“If you think hiring a professional is expensive, try hiring amateurs.”
The hiring process at most companies is quite simple. Someone identifies the need to create a new position or to fill a vacant position. A job description is created for the position. The position is advertised. Candidates apply for the position. The resumes are reviewed. The candidates are interviewed. A candidate is chosen. A candidate fills the open position.
With some caveats, I would guess that the hiring process at your company looks something like what I described above.
Doesn’t that make you think that perhaps we take the hiring process for granted? Perhaps the hiring process should be reviewed, analyzed, and improved? At the very least, we should know how much it truly costs to hire a candidate and we should be doing all we can to hire the right candidate the first time.
Let’s look at some things you may want to consider the next time you are looking to hire.
Review your current hiring process
Just as all business processes need to be reviewed, analyzed, and improved, the hiring process is no exception. When was your hiring process last reviewed? Have you ever measured your hiring success? Have you measured your turnover rate and the reasons why people leave?
How does the process start? How many people are involved? How much does it actually cost to hire an employee at your company?
There are always ways to improve the hiring process and there are many tools that are available to help enhance the process. You can’t fix what you don’t measure.
Consider the true cost of hiring and re-hiring
With rising costs in every area, it is extremely important to know the cost of hiring and the cost of re-hiring. Many companies feel that the only cost associated with hiring an employee is associated with posting the job online or utilizing a recruiter. Nothing could be further from the truth. Those costs are only part of the true cost of hiring. Consider the following:
What is the cost of the current loss of productivity associated with the departure of the previous employee?
Aren’t there costs associated with the Human Resources department’s process for hiring a new employee?
What about the costs associated with the interviewing-process time for the Human Resources department, managers, and the other interviewers?
Now let’s consider the additional costs associated with a wrong new hire.
The hiring process can be long and tedious and no one wants to admit that perhaps they hired the wrong person. So generally, the hire is not let go during the 90-day probation period, but will be with the company for at least a year. Now we must not only consider the cost associated with hiring this person in the first place, but the cost associated with letting him or her go — costs such as the time and effort put into training, the employee’s total compensation, potential severance based on the position and the circumstances, legal fees depending on the situation. And consider this. All those costs associated with hiring now all come into play again because of having to re-hire for the position.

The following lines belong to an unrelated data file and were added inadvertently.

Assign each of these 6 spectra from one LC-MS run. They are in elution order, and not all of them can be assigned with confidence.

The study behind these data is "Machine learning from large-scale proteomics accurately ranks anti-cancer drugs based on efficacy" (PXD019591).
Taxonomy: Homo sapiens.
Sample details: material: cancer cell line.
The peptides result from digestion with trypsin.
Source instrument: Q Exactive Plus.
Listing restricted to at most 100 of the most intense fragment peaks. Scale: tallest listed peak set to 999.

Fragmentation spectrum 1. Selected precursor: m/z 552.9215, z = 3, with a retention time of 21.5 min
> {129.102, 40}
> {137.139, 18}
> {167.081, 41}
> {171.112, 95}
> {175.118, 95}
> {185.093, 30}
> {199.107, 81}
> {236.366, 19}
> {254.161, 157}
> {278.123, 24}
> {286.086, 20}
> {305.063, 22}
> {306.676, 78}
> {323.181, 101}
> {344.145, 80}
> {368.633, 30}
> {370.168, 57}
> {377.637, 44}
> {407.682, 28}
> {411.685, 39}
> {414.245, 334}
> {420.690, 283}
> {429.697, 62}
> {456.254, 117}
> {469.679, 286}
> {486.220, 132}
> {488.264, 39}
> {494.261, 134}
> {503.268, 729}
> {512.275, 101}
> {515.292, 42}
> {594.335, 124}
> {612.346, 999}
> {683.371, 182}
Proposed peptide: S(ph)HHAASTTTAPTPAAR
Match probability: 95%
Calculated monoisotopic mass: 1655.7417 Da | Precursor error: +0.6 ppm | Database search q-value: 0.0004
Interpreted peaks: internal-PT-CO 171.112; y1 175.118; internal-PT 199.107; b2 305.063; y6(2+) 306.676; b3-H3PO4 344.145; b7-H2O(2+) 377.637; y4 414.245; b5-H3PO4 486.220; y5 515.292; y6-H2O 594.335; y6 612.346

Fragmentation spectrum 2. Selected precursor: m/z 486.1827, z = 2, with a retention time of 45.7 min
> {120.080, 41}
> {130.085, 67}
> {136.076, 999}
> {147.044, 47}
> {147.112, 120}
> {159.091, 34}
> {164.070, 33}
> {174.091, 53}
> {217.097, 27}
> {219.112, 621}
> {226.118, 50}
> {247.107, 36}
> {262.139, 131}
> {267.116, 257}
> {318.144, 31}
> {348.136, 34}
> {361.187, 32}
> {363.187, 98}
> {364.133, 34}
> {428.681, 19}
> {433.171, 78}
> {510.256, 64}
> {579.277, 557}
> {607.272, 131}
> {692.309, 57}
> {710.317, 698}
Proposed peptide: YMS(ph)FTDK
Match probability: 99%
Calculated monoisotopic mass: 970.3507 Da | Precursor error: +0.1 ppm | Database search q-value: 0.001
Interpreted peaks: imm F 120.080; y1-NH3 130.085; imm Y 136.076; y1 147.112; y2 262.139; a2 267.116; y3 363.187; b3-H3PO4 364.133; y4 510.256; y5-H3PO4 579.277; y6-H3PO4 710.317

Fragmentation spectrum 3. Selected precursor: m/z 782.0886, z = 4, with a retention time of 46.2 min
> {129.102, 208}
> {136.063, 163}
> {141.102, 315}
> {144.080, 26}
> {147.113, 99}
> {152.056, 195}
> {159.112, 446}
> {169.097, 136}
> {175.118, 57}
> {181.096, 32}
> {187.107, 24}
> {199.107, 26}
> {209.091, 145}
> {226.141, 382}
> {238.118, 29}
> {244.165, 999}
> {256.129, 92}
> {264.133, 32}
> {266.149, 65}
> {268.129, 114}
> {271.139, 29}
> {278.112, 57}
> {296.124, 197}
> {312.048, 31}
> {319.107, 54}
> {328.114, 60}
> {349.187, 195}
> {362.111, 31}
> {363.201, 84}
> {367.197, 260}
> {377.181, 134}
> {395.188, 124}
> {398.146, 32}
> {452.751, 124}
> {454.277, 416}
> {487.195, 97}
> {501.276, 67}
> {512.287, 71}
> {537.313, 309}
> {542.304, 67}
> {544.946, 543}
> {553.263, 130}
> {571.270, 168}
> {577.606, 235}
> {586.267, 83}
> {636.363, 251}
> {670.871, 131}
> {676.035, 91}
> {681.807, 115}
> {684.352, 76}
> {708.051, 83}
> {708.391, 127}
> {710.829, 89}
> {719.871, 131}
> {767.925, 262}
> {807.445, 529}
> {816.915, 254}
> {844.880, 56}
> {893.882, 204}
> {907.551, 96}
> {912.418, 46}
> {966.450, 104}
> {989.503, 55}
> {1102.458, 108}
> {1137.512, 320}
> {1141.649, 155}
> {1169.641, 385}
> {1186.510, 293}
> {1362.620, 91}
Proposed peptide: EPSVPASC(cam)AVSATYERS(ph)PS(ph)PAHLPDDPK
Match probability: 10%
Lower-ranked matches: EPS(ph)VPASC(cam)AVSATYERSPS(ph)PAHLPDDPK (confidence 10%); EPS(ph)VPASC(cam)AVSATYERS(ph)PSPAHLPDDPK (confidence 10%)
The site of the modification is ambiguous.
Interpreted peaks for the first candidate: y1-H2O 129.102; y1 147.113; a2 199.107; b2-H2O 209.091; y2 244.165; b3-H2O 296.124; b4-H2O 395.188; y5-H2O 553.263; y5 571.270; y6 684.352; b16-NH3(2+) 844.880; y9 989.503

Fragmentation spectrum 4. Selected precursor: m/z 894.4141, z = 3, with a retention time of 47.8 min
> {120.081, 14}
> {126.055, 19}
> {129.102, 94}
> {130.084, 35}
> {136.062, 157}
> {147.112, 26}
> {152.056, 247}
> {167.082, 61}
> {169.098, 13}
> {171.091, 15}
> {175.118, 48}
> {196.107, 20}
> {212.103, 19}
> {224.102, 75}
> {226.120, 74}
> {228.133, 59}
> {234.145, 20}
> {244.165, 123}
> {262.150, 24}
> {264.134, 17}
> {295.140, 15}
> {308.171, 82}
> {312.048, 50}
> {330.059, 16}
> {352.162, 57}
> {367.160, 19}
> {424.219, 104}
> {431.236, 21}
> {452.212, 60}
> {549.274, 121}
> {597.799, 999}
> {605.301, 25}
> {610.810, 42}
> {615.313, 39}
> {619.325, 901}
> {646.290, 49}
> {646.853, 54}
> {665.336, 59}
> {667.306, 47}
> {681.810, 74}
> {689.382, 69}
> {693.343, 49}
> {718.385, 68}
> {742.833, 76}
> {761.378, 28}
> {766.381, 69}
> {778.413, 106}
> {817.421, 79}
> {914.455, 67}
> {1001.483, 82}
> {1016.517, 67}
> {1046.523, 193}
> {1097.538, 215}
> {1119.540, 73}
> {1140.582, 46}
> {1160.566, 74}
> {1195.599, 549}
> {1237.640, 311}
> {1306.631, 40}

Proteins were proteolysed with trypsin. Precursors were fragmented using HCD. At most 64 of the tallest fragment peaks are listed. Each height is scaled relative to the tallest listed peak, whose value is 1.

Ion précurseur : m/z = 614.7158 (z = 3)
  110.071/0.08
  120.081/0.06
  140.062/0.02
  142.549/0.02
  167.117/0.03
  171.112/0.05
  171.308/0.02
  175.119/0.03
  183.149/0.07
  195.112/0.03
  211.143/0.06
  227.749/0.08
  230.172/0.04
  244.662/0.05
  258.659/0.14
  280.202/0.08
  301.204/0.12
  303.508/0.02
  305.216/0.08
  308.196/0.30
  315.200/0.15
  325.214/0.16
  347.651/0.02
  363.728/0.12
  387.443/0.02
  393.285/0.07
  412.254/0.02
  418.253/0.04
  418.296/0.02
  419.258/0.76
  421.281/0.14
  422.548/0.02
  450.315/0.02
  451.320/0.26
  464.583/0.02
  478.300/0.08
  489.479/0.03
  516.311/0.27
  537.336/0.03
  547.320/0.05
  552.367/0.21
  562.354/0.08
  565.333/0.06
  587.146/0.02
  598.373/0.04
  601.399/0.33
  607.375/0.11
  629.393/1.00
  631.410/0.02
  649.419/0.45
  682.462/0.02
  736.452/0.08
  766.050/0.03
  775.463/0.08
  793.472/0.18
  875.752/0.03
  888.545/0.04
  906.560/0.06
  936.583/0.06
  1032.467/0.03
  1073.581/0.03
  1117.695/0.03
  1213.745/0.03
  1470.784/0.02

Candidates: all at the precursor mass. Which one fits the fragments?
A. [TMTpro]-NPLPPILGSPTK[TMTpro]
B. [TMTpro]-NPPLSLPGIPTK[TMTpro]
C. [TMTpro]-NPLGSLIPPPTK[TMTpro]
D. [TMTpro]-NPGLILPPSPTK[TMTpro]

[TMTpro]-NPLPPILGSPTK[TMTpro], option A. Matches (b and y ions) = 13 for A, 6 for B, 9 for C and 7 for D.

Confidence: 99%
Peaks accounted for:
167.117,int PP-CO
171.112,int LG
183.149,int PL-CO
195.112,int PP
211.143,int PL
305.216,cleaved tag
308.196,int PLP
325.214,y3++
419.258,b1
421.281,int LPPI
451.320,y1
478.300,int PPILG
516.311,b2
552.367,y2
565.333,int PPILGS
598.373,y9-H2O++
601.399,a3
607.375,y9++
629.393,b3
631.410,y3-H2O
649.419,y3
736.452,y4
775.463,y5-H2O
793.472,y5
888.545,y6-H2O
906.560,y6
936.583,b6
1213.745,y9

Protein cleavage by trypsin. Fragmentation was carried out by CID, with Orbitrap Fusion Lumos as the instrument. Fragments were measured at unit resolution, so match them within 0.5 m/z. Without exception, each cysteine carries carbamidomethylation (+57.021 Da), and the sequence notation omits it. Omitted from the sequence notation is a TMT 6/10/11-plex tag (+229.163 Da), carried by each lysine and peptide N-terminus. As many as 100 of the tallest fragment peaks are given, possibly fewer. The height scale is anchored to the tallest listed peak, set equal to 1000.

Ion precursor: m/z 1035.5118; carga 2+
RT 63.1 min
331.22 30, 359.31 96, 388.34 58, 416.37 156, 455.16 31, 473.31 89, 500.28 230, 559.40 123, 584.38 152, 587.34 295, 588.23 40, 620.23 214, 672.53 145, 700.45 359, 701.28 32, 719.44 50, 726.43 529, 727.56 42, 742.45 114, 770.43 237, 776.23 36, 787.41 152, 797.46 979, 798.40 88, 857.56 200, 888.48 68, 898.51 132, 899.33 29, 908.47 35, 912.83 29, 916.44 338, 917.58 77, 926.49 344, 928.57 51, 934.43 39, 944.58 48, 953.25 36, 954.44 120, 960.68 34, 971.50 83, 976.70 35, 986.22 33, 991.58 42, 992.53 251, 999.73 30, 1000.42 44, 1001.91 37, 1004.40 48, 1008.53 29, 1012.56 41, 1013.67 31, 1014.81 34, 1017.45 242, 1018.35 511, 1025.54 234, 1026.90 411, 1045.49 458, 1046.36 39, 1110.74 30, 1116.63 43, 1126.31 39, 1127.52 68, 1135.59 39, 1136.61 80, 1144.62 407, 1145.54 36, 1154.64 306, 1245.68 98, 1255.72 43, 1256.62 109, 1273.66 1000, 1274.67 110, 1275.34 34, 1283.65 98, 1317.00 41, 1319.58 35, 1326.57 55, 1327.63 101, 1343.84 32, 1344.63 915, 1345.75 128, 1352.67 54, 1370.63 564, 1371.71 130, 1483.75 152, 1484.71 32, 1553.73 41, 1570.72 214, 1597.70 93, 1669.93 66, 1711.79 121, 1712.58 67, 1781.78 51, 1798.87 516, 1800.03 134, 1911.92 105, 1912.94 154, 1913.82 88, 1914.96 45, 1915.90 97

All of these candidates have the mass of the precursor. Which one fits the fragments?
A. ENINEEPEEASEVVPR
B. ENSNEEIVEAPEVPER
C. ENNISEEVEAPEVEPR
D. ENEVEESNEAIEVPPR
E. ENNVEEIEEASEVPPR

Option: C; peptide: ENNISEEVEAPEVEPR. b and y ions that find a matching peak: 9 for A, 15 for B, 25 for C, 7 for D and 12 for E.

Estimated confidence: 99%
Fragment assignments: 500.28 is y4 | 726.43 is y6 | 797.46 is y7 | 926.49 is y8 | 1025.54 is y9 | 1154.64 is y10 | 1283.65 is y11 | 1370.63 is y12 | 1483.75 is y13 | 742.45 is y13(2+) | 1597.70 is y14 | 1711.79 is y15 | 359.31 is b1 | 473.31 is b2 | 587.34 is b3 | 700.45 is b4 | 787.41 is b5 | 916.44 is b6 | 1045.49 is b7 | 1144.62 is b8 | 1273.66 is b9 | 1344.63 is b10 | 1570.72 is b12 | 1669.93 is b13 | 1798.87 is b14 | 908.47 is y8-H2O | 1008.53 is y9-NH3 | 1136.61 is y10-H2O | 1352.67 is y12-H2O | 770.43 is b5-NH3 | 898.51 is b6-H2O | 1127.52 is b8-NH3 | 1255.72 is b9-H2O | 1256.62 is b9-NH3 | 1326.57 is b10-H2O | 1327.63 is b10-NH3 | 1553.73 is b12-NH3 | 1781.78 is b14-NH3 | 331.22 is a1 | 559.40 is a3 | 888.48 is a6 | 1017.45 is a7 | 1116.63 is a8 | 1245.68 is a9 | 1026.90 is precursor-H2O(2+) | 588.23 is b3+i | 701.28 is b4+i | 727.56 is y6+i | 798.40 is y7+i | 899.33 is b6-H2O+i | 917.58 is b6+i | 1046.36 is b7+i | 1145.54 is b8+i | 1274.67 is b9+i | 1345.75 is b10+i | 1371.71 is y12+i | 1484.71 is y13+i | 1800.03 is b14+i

Knowing the true cost of hiring and re-hiring will make a company think more earnestly about improving the overall process. Many things come to light when there is money involved.
Do all you can to hire the right people
According to a CareerBuilder survey, 38% of companies surveyed hired the wrong employees because they needed to fill the position quickly. We have all faced that dilemma at one time or another, but looking at the information presented above, what are we really accomplishing by hiring employees who will not last and will add very little to resolving the issues associated with why we hired them in the first place?
Those biases include our own experience, education, and intelligence. We measure potential candidates consciously or subconsciously using those biases.
Part of hiring the right person is to eliminate as many of those biases as possible and hire based on what kind of performance is needed to perform the job well, not on how we believe it should be done.
Eliminating or at least reducing the biases can be done by performing a job benchmark on the position and then by using assessments to compare candidates to the benchmark.
The goals of the job benchmarking process are to identify the key accountabilities/responsibilities of the position and to eliminate as much personal bias as we can by utilizing the mindset, “If the job could talk, what would it say?” In other words, we want to benchmark the job, not the people who may be currently in the job.
Job benchmarking, and this particular process utilizing the assessments, gives companies insights and information that they wouldn’t otherwise have in order to get closer to hiring the best candidate possible. There is a cost associated with the benchmarking process and the use of the assessments, but nothing compared to the costs associated with hiring the wrong candidate.